But we all know that you need a cop on the beat, and you need to ensure that the cop is funded. So we will toughen our antidumping laws and we will ensure that the regulator has resources to act quickly and to stamp out job-killing dumping of overseas steel into Australian markets. Minister Pyne has not acted on the Anti-Dumping Commission report. We will use it to tighten our antidumping rules. The plan is tough. It is legal and it is proven. This model has been road-tested in South Australia. When similar measures were put in place, local content shifted from 40 per cent to 91 per cent. It is tough on illegal and unfair practices, and it is also legal. And that is important. There is a lot of populism in this area. But it is important because we know that the measures that we put in place will not result in our exports being hit by retaliatory actions against our products in other countries.

My colleagues have been talking about the naval shipbuilding exercise. That is very important; $90 billion worth of new projects are going to be built over the next two decades. The member for Hindmarsh let the cat out of the bag. He let the cat out of the bag because we are getting all sorts of mixed messages from the Prime Minister and the defence minister about what is going to happen with Australian steel in this project. One day we are told by the Minister for Defence that it cannot possibly be Australian steel because we do not make it. I would invite the minister to visit BlueScope Steel and Bisalloy where we made the same steel previously, and where our steel is a preferred supplier for defence industries overseas. What an absurd situation we are going to have under this government, where defence industries in other countries are using our steel because it is a preferred product, but these guys over here say, 'Maybe we will and maybe we won't.' We deserve something a bit better than that. Labor's got a real plan for the industry, and if we are backed in at the next election we will ensure that we continue to have a steel industry in this country.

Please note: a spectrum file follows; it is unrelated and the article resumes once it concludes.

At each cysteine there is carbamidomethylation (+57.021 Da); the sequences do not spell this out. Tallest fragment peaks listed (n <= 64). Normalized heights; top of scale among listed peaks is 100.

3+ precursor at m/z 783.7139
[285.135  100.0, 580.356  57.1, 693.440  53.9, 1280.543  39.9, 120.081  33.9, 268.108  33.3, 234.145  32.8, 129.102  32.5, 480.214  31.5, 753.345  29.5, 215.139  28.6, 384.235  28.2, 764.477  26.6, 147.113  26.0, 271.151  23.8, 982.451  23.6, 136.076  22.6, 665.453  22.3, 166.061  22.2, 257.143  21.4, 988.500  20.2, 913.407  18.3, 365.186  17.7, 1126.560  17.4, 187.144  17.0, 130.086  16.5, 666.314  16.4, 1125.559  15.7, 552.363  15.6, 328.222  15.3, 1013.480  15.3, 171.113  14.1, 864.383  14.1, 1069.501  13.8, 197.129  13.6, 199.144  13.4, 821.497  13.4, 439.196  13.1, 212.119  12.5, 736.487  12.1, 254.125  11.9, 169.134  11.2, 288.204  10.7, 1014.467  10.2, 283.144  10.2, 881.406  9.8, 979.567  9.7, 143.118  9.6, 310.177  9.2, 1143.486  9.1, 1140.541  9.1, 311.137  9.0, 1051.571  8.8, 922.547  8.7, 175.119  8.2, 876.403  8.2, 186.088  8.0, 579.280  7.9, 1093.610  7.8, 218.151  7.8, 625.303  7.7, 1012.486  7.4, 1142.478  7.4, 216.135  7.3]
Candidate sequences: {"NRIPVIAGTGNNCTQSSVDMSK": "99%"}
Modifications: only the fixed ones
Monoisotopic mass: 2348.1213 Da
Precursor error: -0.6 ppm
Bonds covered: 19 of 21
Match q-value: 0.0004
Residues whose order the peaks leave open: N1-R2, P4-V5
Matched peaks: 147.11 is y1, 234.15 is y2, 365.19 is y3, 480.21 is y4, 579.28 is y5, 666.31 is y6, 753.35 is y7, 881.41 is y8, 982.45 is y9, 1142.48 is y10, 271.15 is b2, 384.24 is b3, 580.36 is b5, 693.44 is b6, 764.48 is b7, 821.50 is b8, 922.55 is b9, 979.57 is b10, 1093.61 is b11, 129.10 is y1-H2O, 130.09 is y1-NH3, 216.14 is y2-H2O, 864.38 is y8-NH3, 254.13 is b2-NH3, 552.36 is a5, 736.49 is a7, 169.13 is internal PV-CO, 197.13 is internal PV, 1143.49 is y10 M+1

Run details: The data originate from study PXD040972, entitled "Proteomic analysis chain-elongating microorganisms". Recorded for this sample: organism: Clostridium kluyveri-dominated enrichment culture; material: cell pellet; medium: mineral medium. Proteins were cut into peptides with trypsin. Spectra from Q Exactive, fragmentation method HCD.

The DEPUTY SPEAKER ( Dr Southcott ): Has the time allotted for this debate expired?

Mr STEPHEN JONES: I hope not.

The DEPUTY SPEAKER: No. I call the member for Grey.

An opposition member: Point of order.

An honourable member interjecting—

Mr Ramsey: I seek leave to speak—

An opposition member: The member has already spoken in this debate. The call should go to the member for—

Mr Hutchinson: In that case, the member for Grey has won the debate.

Ms Claydon: Leave is not granted.

Mr Hutchinson: If you will not let him speak, he has won the debate.

Mr Ramsey: My understanding is that there has already been a precedent today.

The DEPUTY SPEAKER: Order! Is the member for Grey seeking leave?

Mr Ramsey: Yes, Deputy Speaker. I spoke earlier on this issue and I understand there has already been a precedent in this chamber today where a member has spoken twice, and I seek the same privilege.

The DEPUTY SPEAKER: Is leave granted? Leave is not granted. I call the member for Newcastle.

Mr Champion interjecting

The DEPUTY SPEAKER: Order! The member for Wakefield has already been warned.